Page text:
Two class action lawsuits filed in Australia's High Court claim people seeking asylum in Australia who arrive by boat without proper documentation are subject to torture and crimes against humanity. The suits say the Australian government is also guilty of intentional infliction of harm in the use of an offshore processing system, according to The Guardian.
The suits were filed by the National Justice Project, a human rights group based in Australia, and represent about 1,200 migrants detained in camps on the independent island of Nauru and on Manus, Papua New Guinea. Researchers and activists say many of them fled from places such as Iran, Iraq, Afghanistan, Pakistan, Somalia, Myanmar and even Bangladesh seeking asylum.
The suits accuse the Australian government of breaking international law and abrogating its "duty of care" for asylum seekers, reports The New York Times. The team representing the migrants is seeking injunctions to transfer the asylum seekers to safety in Australia and award damages, arguing that they have been subject to arbitrary imprisonment and severe deprivation of physical liberty; denial of proper medical assessments and treatment; inadequate security and protection; inadequate food and water; inadequate accommodation; and an unhygienic environment, the Times reports.
For several years, The Guardian reports, there have been serious allegations and incidents on Manus and Nauru of "officials denying, delaying or blocking the transfers of people who doctors said required urgent medical care."
The National Justice Project said the Australian government was continuing to treat its clients in this manner "in order to deter other people from trying to get to Australia by boat in order to seek asylum," according to The Guardian.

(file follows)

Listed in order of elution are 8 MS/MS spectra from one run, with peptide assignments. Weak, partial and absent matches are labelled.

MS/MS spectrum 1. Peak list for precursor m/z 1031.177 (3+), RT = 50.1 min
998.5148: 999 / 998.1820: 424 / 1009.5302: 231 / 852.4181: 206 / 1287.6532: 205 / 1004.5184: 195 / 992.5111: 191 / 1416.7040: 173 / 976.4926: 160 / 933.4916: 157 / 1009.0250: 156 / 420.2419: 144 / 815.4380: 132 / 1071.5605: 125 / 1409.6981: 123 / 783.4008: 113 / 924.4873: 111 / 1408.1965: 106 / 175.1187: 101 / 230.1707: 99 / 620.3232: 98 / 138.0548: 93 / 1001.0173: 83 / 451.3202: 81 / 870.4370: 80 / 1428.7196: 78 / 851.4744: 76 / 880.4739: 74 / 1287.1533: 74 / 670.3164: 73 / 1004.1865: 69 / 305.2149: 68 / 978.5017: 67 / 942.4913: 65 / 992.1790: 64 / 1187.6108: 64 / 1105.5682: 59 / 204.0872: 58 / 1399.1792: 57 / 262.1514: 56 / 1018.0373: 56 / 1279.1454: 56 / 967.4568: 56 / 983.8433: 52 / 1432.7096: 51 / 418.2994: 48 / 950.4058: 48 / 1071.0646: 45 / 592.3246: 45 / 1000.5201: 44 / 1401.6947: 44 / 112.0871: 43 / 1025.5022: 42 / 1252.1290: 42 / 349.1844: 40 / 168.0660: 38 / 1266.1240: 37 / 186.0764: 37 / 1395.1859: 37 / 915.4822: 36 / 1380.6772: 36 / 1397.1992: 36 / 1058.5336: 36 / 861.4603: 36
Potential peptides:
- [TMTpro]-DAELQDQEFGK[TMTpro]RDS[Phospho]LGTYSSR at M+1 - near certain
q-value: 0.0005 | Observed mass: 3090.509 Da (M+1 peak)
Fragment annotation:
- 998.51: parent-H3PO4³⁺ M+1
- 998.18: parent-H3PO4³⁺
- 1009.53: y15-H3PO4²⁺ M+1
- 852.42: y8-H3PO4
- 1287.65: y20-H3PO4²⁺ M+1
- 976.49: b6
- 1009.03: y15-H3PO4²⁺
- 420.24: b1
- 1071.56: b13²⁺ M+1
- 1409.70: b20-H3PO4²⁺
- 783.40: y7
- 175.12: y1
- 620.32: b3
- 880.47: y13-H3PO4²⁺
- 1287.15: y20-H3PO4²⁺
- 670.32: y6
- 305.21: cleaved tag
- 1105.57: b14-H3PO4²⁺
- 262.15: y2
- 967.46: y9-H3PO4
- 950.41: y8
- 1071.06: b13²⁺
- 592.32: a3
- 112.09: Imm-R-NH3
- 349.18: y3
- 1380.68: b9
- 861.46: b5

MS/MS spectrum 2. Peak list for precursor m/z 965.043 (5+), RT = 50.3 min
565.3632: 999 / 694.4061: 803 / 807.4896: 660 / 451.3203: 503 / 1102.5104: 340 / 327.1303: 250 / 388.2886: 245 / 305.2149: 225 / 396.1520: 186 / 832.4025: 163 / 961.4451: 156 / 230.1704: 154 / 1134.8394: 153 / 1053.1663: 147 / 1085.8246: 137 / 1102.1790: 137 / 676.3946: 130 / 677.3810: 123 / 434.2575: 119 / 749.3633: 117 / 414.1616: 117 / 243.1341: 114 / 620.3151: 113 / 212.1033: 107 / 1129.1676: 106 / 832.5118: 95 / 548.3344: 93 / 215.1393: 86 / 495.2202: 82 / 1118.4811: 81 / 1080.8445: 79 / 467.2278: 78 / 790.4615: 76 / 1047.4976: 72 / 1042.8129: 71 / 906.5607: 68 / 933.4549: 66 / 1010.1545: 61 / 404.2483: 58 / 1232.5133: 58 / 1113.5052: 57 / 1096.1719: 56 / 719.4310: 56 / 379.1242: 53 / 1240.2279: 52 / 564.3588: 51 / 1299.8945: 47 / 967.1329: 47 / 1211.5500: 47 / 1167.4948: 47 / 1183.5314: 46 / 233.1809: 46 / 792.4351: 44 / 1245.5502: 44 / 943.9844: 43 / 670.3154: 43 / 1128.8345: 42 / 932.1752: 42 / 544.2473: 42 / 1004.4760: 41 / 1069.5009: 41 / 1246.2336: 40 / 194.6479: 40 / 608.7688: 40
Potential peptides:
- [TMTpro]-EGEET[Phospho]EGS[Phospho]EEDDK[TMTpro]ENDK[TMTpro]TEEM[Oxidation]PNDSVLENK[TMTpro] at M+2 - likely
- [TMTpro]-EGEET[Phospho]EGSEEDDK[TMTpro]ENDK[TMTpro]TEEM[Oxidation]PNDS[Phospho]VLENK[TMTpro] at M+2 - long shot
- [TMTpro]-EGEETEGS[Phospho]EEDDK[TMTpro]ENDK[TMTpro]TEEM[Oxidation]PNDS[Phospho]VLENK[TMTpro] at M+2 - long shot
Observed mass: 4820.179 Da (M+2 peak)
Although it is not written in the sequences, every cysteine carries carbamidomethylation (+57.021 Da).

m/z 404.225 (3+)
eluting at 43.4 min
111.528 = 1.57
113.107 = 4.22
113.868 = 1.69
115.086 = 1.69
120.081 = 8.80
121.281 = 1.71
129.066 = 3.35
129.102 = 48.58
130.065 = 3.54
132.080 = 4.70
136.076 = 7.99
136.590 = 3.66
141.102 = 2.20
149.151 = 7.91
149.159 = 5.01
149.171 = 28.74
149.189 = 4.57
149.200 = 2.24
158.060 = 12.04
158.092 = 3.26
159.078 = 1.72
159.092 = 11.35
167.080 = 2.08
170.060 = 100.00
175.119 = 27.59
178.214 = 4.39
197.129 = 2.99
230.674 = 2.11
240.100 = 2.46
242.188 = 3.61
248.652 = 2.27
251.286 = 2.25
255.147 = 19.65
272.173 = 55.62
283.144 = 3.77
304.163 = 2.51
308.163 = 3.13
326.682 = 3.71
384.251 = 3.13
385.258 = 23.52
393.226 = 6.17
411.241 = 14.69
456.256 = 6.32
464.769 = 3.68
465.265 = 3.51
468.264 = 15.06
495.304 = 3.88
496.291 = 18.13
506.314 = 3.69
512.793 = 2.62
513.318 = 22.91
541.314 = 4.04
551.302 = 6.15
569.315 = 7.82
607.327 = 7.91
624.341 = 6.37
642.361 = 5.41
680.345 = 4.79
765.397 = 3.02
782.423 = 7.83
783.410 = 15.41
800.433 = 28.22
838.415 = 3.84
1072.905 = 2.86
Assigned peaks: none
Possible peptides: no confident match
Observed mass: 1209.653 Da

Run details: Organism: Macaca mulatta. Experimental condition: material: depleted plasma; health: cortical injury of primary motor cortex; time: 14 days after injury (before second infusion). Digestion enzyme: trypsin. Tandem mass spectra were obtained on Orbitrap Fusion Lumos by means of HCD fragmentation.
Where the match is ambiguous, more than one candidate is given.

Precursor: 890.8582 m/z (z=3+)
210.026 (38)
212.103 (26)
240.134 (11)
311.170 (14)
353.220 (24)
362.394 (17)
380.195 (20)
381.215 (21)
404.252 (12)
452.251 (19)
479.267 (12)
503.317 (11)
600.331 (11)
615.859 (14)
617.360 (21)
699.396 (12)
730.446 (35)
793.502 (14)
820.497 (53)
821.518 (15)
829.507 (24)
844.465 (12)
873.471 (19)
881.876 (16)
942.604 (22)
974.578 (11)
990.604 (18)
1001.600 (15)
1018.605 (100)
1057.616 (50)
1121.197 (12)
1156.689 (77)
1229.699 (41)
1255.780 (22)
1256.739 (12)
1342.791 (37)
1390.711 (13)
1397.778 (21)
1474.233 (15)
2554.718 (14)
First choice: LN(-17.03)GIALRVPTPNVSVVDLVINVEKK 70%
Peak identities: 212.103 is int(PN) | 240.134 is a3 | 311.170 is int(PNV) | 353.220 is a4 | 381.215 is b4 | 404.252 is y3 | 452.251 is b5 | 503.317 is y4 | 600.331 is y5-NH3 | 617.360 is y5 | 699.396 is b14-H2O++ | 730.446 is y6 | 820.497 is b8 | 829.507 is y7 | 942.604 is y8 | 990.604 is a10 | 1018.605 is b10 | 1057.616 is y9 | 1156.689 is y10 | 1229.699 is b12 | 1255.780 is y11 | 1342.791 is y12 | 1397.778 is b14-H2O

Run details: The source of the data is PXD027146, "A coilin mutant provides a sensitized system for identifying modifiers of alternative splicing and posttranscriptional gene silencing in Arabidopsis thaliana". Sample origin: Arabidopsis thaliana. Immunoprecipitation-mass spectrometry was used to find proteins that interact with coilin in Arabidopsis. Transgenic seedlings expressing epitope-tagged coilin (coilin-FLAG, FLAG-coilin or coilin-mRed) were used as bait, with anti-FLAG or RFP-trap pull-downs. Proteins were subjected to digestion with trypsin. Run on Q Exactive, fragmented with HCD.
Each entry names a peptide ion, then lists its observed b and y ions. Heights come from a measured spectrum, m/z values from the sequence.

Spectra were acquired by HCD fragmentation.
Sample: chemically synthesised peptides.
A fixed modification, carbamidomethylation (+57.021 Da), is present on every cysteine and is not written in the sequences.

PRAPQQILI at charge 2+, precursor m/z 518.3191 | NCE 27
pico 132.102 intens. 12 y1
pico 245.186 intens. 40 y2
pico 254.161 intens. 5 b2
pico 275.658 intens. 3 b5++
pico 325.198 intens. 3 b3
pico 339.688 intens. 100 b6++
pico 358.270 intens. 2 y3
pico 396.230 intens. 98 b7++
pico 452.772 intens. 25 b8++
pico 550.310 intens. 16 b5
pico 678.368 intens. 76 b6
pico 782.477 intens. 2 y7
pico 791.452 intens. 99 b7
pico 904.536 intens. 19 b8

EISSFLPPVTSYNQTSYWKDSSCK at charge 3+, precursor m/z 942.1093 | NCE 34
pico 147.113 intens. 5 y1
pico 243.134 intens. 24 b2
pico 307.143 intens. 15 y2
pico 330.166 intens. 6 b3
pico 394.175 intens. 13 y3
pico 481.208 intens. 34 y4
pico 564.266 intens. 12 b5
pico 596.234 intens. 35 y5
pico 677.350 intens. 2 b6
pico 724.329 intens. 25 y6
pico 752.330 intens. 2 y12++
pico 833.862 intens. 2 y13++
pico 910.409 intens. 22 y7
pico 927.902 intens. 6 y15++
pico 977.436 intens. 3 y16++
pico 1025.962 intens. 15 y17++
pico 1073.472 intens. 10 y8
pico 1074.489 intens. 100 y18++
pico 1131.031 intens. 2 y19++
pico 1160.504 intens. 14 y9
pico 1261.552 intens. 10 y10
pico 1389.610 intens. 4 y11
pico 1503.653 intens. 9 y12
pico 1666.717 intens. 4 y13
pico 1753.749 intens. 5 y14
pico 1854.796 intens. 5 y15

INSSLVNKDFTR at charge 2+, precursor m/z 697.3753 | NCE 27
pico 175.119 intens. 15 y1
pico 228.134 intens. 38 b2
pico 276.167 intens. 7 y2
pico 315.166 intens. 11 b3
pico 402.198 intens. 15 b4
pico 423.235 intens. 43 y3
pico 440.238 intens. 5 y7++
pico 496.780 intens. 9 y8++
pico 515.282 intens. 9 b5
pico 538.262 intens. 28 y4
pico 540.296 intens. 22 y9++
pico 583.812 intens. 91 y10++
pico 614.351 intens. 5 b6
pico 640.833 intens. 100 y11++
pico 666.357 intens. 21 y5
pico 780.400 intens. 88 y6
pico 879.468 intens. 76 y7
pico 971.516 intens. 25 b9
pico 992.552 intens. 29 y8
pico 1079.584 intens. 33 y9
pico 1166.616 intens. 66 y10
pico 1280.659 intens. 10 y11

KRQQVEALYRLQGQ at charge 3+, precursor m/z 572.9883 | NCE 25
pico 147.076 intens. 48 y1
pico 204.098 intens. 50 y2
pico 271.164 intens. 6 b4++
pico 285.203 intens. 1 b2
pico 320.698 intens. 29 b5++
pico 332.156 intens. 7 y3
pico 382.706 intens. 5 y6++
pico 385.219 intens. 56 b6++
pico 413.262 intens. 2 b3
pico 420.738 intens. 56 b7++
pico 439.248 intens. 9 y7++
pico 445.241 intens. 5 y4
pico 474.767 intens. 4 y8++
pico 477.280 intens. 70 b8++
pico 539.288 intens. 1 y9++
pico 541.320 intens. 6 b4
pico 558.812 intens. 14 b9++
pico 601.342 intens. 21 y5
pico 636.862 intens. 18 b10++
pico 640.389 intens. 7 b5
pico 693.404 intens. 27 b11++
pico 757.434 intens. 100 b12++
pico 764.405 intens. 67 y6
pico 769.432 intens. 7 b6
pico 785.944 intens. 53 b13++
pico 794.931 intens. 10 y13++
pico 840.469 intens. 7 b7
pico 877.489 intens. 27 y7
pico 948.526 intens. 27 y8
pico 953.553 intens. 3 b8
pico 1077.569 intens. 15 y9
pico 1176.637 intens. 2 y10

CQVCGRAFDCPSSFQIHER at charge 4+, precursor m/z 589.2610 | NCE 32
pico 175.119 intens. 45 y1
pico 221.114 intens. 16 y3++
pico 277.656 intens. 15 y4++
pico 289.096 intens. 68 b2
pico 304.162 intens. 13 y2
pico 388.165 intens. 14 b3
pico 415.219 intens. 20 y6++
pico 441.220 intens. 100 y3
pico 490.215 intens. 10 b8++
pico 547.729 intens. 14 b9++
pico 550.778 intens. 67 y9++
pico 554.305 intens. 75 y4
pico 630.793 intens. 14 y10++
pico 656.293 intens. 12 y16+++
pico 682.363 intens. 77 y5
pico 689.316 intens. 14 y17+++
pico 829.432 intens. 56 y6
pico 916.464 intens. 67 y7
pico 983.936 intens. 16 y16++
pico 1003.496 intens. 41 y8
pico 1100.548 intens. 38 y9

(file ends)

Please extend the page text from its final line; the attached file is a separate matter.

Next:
In October, aid group Médecins Sans Frontières said the mental health situation of refugees on Nauru is "beyond desperate," and called "for the immediate evacuation of all asylum seekers and refugees from the island and for an end to the Australian offshore detention policy."
The New York Times reports, "In documents submitted to the court, detainees describe conditions on the islands that include 'high levels of self-harm, including self-cutting, lip sewing, swallowing rocks, burning with cigarettes' and 'refraining from eating and drinking.' "
Australia's Department of Home Affairs has not replied to a request seeking comment on the lawsuits. In September 2016, NPR's Steve Inskeep spoke with Australia's then-immigration minister, Peter Dutton, about the country's policy toward people trying to arrive by boat without proper permission. Dutton said settlement of refugees such as those on Manus and Nauru might result in an uncontrollable influx of migrants to Australia in the future.
"The fear is that the 50,000 would come again on 800 boats and we would have 1,200 people drowning at sea. The image that people saw on the television screens of the little boy who died in the waters of the Mediterranean - that played out 1,200 times," Dutton said.
In June 2017, NPR reported the Australian government agreed to a $70 million ($53 million U.S.) settlement with 1,905 people who were held at a refugee detention camp on Manus Island. In that lawsuit, detainees accused the Australian government of negligence and false imprisonment.
Some of the beneficiaries were to be granted asylum in the U.S. "The Obama administration agreed to take 1,250 refugees from Manus and other offshore facilities," NPR reported. "The Trump administration has agreed to uphold the agreement, though President Trump has called it a 'dumb deal.' "
In the past Australia's Department of Home Affairs has refuted claims of dangerous conditions for people in off-shore detention centers.
Earlier this year, in response to a Refugee Council of Australia's report on the processing of refugees in Nauru, the department wrote:
"The Department takes the health and safety of refugees and transferees in Nauru very seriously and welcomes independent scrutiny of Australia's support of regional processing arrangements. ... Decisions about medical transfers are made on a case by case basis according to clinical need, in consultation with the contracted health services provider and following advice from Medical Officers of the Commonwealth."
In its response, the department also affirmed, "The Australian Government's position has not changed; these individuals will never settle permanently in Australia."